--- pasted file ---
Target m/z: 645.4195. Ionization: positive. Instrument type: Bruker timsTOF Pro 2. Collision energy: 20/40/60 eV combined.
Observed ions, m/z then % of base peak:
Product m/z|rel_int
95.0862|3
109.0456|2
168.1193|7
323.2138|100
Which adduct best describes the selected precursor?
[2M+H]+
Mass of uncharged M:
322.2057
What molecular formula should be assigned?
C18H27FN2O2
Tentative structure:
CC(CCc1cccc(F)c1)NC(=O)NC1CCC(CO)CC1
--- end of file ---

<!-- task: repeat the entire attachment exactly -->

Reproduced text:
Target m/z: 645.4195. Ionization: positive. Instrument type: Bruker timsTOF Pro 2. Collision energy: 20/40/60 eV combined.
Observed ions, m/z then % of base peak:
Product m/z|rel_int
95.0862|3
109.0456|2
168.1193|7
323.2138|100
Which adduct best describes the selected precursor?
[2M+H]+
Mass of uncharged M:
322.2057
What molecular formula should be assigned?
C18H27FN2O2
Tentative structure:
CC(CCc1cccc(F)c1)NC(=O)NC1CCC(CO)CC1